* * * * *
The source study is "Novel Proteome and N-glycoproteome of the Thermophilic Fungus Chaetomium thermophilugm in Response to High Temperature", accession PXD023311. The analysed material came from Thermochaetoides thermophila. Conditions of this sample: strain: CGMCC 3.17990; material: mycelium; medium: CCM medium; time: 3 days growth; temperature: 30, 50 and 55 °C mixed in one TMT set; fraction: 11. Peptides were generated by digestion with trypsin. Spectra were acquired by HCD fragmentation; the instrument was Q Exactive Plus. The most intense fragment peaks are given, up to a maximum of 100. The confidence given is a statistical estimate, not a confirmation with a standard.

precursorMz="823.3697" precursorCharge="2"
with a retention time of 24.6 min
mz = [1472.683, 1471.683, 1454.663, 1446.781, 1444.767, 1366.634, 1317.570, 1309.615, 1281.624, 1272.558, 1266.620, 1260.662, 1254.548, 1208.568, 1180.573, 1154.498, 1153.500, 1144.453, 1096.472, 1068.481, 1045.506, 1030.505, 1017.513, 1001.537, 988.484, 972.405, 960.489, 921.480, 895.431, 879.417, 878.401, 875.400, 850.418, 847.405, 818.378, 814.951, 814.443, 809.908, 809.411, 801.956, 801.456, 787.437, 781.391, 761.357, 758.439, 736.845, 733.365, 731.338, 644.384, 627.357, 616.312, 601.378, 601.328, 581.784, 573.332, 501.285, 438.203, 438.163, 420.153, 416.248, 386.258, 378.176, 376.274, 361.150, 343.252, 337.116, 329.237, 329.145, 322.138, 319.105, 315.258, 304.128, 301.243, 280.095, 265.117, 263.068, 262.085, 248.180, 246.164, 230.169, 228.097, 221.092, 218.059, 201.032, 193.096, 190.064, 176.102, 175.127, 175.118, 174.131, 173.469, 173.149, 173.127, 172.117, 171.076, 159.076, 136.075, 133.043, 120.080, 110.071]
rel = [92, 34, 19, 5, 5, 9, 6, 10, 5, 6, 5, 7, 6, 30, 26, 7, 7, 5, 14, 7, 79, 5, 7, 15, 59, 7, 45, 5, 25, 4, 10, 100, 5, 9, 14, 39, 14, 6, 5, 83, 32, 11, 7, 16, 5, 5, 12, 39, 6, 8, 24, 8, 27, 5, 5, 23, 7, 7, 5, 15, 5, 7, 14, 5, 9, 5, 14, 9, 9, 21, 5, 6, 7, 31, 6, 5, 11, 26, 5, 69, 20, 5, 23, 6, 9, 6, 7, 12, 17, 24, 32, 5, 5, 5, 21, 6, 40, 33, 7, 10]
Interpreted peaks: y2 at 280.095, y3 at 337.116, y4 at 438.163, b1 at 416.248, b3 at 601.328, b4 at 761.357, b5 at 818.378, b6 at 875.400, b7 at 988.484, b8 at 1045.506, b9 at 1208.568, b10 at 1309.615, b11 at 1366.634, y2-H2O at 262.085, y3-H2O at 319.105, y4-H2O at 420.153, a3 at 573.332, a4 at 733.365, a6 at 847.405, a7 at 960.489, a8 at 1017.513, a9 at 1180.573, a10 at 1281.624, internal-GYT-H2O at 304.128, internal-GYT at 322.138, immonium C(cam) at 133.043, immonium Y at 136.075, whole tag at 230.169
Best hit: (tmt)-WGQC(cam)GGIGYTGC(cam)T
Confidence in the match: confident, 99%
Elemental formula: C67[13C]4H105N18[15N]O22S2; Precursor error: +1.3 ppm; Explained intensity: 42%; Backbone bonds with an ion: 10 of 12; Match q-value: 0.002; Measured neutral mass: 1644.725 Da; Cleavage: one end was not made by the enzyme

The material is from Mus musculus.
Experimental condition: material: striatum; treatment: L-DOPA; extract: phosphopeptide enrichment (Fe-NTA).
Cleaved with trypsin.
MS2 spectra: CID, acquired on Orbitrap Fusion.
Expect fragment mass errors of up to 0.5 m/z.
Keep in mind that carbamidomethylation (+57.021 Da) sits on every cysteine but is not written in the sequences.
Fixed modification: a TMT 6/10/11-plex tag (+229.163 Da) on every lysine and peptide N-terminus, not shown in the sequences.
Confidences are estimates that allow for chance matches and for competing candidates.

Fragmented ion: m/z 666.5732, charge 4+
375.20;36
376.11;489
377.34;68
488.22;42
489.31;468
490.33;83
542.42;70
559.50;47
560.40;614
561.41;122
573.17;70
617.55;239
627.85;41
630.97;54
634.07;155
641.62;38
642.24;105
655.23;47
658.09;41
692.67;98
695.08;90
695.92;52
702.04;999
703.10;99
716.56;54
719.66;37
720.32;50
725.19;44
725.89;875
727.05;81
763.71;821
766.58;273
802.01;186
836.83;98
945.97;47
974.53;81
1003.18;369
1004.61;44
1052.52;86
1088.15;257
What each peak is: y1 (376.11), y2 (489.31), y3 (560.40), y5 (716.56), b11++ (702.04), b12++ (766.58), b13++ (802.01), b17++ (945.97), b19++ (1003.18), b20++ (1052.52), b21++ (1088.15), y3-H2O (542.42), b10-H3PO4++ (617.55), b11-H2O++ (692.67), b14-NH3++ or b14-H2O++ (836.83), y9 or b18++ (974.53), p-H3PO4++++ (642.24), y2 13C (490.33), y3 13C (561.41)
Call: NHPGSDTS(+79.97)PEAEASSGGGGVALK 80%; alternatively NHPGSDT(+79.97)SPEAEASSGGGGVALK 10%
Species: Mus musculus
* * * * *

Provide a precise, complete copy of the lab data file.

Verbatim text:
The source study is "Novel Proteome and N-glycoproteome of the Thermophilic Fungus Chaetomium thermophilugm in Response to High Temperature", accession PXD023311. The analysed material came from Thermochaetoides thermophila. Conditions of this sample: strain: CGMCC 3.17990; material: mycelium; medium: CCM medium; time: 3 days growth; temperature: 30, 50 and 55 °C mixed in one TMT set; fraction: 11. Peptides were generated by digestion with trypsin. Spectra were acquired by HCD fragmentation; the instrument was Q Exactive Plus. The most intense fragment peaks are given, up to a maximum of 100. The confidence given is a statistical estimate, not a confirmation with a standard.

precursorMz="823.3697" precursorCharge="2"
with a retention time of 24.6 min
mz = [1472.683, 1471.683, 1454.663, 1446.781, 1444.767, 1366.634, 1317.570, 1309.615, 1281.624, 1272.558, 1266.620, 1260.662, 1254.548, 1208.568, 1180.573, 1154.498, 1153.500, 1144.453, 1096.472, 1068.481, 1045.506, 1030.505, 1017.513, 1001.537, 988.484, 972.405, 960.489, 921.480, 895.431, 879.417, 878.401, 875.400, 850.418, 847.405, 818.378, 814.951, 814.443, 809.908, 809.411, 801.956, 801.456, 787.437, 781.391, 761.357, 758.439, 736.845, 733.365, 731.338, 644.384, 627.357, 616.312, 601.378, 601.328, 581.784, 573.332, 501.285, 438.203, 438.163, 420.153, 416.248, 386.258, 378.176, 376.274, 361.150, 343.252, 337.116, 329.237, 329.145, 322.138, 319.105, 315.258, 304.128, 301.243, 280.095, 265.117, 263.068, 262.085, 248.180, 246.164, 230.169, 228.097, 221.092, 218.059, 201.032, 193.096, 190.064, 176.102, 175.127, 175.118, 174.131, 173.469, 173.149, 173.127, 172.117, 171.076, 159.076, 136.075, 133.043, 120.080, 110.071]
rel = [92, 34, 19, 5, 5, 9, 6, 10, 5, 6, 5, 7, 6, 30, 26, 7, 7, 5, 14, 7, 79, 5, 7, 15, 59, 7, 45, 5, 25, 4, 10, 100, 5, 9, 14, 39, 14, 6, 5, 83, 32, 11, 7, 16, 5, 5, 12, 39, 6, 8, 24, 8, 27, 5, 5, 23, 7, 7, 5, 15, 5, 7, 14, 5, 9, 5, 14, 9, 9, 21, 5, 6, 7, 31, 6, 5, 11, 26, 5, 69, 20, 5, 23, 6, 9, 6, 7, 12, 17, 24, 32, 5, 5, 5, 21, 6, 40, 33, 7, 10]
Interpreted peaks: y2 at 280.095, y3 at 337.116, y4 at 438.163, b1 at 416.248, b3 at 601.328, b4 at 761.357, b5 at 818.378, b6 at 875.400, b7 at 988.484, b8 at 1045.506, b9 at 1208.568, b10 at 1309.615, b11 at 1366.634, y2-H2O at 262.085, y3-H2O at 319.105, y4-H2O at 420.153, a3 at 573.332, a4 at 733.365, a6 at 847.405, a7 at 960.489, a8 at 1017.513, a9 at 1180.573, a10 at 1281.624, internal-GYT-H2O at 304.128, internal-GYT at 322.138, immonium C(cam) at 133.043, immonium Y at 136.075, whole tag at 230.169
Best hit: (tmt)-WGQC(cam)GGIGYTGC(cam)T
Confidence in the match: confident, 99%
Elemental formula: C67[13C]4H105N18[15N]O22S2; Precursor error: +1.3 ppm; Explained intensity: 42%; Backbone bonds with an ion: 10 of 12; Match q-value: 0.002; Measured neutral mass: 1644.725 Da; Cleavage: one end was not made by the enzyme

The material is from Mus musculus.
Experimental condition: material: striatum; treatment: L-DOPA; extract: phosphopeptide enrichment (Fe-NTA).
Cleaved with trypsin.
MS2 spectra: CID, acquired on Orbitrap Fusion.
Expect fragment mass errors of up to 0.5 m/z.
Keep in mind that carbamidomethylation (+57.021 Da) sits on every cysteine but is not written in the sequences.
Fixed modification: a TMT 6/10/11-plex tag (+229.163 Da) on every lysine and peptide N-terminus, not shown in the sequences.
Confidences are estimates that allow for chance matches and for competing candidates.

Fragmented ion: m/z 666.5732, charge 4+
375.20;36
376.11;489
377.34;68
488.22;42
489.31;468
490.33;83
542.42;70
559.50;47
560.40;614
561.41;122
573.17;70
617.55;239
627.85;41
630.97;54
634.07;155
641.62;38
642.24;105
655.23;47
658.09;41
692.67;98
695.08;90
695.92;52
702.04;999
703.10;99
716.56;54
719.66;37
720.32;50
725.19;44
725.89;875
727.05;81
763.71;821
766.58;273
802.01;186
836.83;98
945.97;47
974.53;81
1003.18;369
1004.61;44
1052.52;86
1088.15;257
What each peak is: y1 (376.11), y2 (489.31), y3 (560.40), y5 (716.56), b11++ (702.04), b12++ (766.58), b13++ (802.01), b17++ (945.97), b19++ (1003.18), b20++ (1052.52), b21++ (1088.15), y3-H2O (542.42), b10-H3PO4++ (617.55), b11-H2O++ (692.67), b14-NH3++ or b14-H2O++ (836.83), y9 or b18++ (974.53), p-H3PO4++++ (642.24), y2 13C (490.33), y3 13C (561.41)
Call: NHPGSDTS(+79.97)PEAEASSGGGGVALK 80%; alternatively NHPGSDT(+79.97)SPEAEASSGGGGVALK 10%
Species: Mus musculus